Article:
In 1507BC, Hatshepsut was born to Thutmose I and Ahmose. She had only one full sibling, her sister Neferubity, who died during infancy. Hatshepsut’s father also married Mutnofret. With her, he had four sons Wadjmose, Amenose, Thutmose II, and Ramose. However, Wadjmose and Amenose died before adulthood.
At twelve years old, Hatshepsut married her half-brother Thutmose II, who was named as heir when their father had died. They had a daughter together who was named Neferu-Ra. Hatshepsut played the traditional role of queen and principle wife during the reign of Thutmose II. Thutmose II also had a son, Thutmose III, with his minor wife by the name of Iset. Thutmose II died young at around 1479BC, therefore the throne went to his infant son, Thutmose III. Hatshepsut began acting as Thutmose III’s regent, handing affairs of the state until her stepson came of age. After seven years of being a regent, Hatshepsut took on the full power of pharaoh, becoming a co-ruler for Egypt. Hatshepsut named Thutmose II the leader of her armies, and from this, he became a trusted military leader.
Hatshepsut reigned for 21 years during the New Kingdom. As Pharaohs had always been male, Hatshepsut had to defend her legitimacy as pharaoh. She did this by claiming that her father had appointed her as his successor. In order to prove that she was just as capable of acting as pharaoh as a male was, she dressed as a male, wearing a fake beard, a king’s kilt and a crown. She had been portrayed in statues as having a male’s body and clothing.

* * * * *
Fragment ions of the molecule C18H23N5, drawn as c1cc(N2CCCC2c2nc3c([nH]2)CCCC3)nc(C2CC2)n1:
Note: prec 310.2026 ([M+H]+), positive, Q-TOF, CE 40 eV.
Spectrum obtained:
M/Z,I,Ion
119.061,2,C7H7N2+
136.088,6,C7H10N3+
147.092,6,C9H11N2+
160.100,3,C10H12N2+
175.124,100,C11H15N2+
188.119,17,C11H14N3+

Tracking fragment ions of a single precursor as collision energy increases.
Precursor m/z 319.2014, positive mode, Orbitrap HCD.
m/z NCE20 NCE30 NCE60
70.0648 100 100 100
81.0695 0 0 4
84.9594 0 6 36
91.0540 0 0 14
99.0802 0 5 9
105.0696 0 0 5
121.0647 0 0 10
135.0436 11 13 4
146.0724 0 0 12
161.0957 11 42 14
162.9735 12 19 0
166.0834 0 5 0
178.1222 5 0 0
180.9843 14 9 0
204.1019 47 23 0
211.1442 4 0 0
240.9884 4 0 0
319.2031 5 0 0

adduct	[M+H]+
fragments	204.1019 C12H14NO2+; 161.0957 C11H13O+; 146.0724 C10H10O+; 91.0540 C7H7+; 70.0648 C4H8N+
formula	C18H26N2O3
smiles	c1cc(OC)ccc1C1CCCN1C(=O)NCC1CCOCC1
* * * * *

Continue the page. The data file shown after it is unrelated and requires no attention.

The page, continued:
Egyptian people seem to have accepted this unprecedented behaviour. This is partly due to the fact that she had recruited several loyal advisors. The closest of which was Senenmut. He had risen to power with her and had a close relationship with her. Egyptologists speculate that they had been lovers due to the nature of their relationship. Some evidence includes the fact that Senenmut had two tombs built near hers, depicting a male and a hermaphrodite engaging in an explicit sexual act and Senenmut’s name and image was placed behind one of the doors in the Bjeser-Djeseru.
During her reign, Hatshepsut...